It can be difficult to get the right amount of lighting at home, both in the house and more especially, in the garden. At least indoors you can employ a table or side lamp, perhaps an angle poise on a springy arm – bringing flexible lighting temporarily just where it’s needed. This isn’t quite as easy in the kitchen with spot lights on a rail down the centre of the work space which leaves the kitchen in shadow if we don’t use the cooker hood light and both under cabinet fluourescents. These at least illuminate the job in hand on the work surface. The garden is another matter entirely and really needs a combination of lighting engineer and gardening expert to show which areas would benefit from uplighting and/or downlighting. Apart from knowing how to show individual specimens off to the maxium, the engineer knows everything there is to know about safety with external lighting schemes. The installation work needs careful planning throughout.
One of the beauties about a late dry springtime after a prolonged wet and very windy winter is the chance to really look around the garden and take stock of what is already there and what has yet to be bought or moved around from elsewhere. If it’s possible, standing at the end of the garden, up against the boundary and looking back towards the property – if you have a large plot, schemes have to be looked at in areas – perhaps a full scheme could be designed but only installed in stages but with the safety of any wiring to be installed in one go, so the length of the garden is already wired and sub systems added along as funds permit. This sort of action has to be handled by professionals who know about garden design and will advice which trees and shrubs would best be highlighted – it will be worth this long term planning to get the safest and most effective scheme.
I needed to stay over at a relative’s home for a couple of nights whilst caring for them in a post operative role. I usually enjoy staying there, out in the country with not a sound to be heard etc. However this time was a bit fraught. I was helping with all the household tasks, including laundry and the putting away of clean stuff. It was a bit of a nightmare – Aunt only has very tiny free standing wardrobes and nothing would fit in any of them. I tried reshuffling stuff around and despite much effort, there was still little room. We decided the best thing would be to dispense with the free standings and engage the services of a proper fitted wardrobe specialist. It was absolutely incredible just how much space could be gained from the new design. To aid Aunt with reaching up, there was a pull down rack for hanging shirts and blouses . . . The wardrobes had sliding door that seemed to just disappear in at the touch of the door. Lighting inside each section made it easy to find what she would look for. Illuminated mirror finishes inside each door made dressing checks much easier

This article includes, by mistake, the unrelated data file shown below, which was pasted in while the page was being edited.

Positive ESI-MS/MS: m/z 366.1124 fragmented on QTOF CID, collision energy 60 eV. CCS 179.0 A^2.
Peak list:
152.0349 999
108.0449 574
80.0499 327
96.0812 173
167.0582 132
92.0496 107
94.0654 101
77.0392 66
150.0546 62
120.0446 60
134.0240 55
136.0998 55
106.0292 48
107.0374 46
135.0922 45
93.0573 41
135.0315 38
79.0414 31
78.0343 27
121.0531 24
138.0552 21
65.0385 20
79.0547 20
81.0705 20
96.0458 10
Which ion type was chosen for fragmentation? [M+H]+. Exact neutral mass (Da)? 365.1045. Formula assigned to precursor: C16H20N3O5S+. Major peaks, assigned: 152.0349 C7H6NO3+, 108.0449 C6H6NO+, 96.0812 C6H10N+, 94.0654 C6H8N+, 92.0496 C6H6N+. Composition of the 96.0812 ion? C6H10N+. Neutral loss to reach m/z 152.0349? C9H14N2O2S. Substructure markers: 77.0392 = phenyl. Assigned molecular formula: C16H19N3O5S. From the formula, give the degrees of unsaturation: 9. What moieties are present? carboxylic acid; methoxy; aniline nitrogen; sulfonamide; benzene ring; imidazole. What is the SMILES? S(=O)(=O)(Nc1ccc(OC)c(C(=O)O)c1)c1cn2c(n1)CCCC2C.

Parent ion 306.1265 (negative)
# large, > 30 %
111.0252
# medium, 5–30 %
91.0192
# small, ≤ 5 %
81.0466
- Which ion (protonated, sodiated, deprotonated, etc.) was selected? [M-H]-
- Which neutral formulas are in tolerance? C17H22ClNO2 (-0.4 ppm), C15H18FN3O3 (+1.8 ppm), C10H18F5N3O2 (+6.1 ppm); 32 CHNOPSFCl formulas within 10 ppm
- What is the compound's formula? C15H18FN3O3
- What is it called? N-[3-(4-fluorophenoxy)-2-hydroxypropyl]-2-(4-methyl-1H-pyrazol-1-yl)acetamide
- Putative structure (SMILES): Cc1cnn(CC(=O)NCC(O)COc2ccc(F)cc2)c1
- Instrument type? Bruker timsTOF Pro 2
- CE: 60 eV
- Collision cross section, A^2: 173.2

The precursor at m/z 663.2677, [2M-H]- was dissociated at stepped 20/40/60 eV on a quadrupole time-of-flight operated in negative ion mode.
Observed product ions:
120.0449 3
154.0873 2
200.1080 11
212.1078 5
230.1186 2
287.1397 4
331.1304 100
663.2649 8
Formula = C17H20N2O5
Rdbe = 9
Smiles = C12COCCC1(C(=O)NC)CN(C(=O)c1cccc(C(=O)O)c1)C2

We may have turned the corner as far as the shortest day and winter conditions are concerned but there’s still a jolly long way to go before we can comfortably think about sitting outside in the garden – garden furniture needing to be cleaned and teak polished if its wood . . . . . Or if you have oak frniture, then a good brush down followed by scrubbing with a stiff brush around all the legs and surfaces. If there’s some oak furniture polish then all the better to really care for our favourite garden benches and furniture. In the summer we don’t need to think about the lighting of any areas – the sun does that so effectively. Getting a good lighting system in the garden is a fantastic idea – how wonderful it is to get the best trees and shrubs lit up at night so we can enjoy the view from the house or the patio. I have seen some diabolical wiring dangling around flower beds with unprotected sockets near water . . . . My heart is in my mouth with some schemes i local gardens near me. Garden lighting is not a job for the faint hearted and not at all for the non professional. It can be lethal. Engage a truly experienced and professional company – the small extra fees will be so worthwhile.
Over the recent festive period I was lucky enough to stay with some friends who live right in the middle of nowhere. They absolutely love it and it seems that any neighbours in the vicinity are just as thrilled at the prospect of not having anyone too nearby. Just as it was two or three hundred years ago, the nearest store is some miles away. The garden of mine host’s house is so picture perfect it’s hard to believe it is a real home and not just a live setting of a Christmas card. I was sitting on one of the cushion covered oak benches just enjoying the hundreds of dear little garden birds when it occured to me that my hosts had arranged their garden seating in such a way that the visitor is aware of their surroundings at every point. The birds arrive in noisy and fractious batches, there’s a feeding frenzy for a few moments and then they whoosh off to the nearby woodland. But whereever you sit in the garden, you are assured a comfortable seat with a view to somewhere very pretty. The seating is oak and it is protected every couple of years with painted on preservative and wonderfully plump cushions are provided to make the whole experience of sitting out just sublime. Especially when accompanied by something hot and steaming from the nearby kitchen!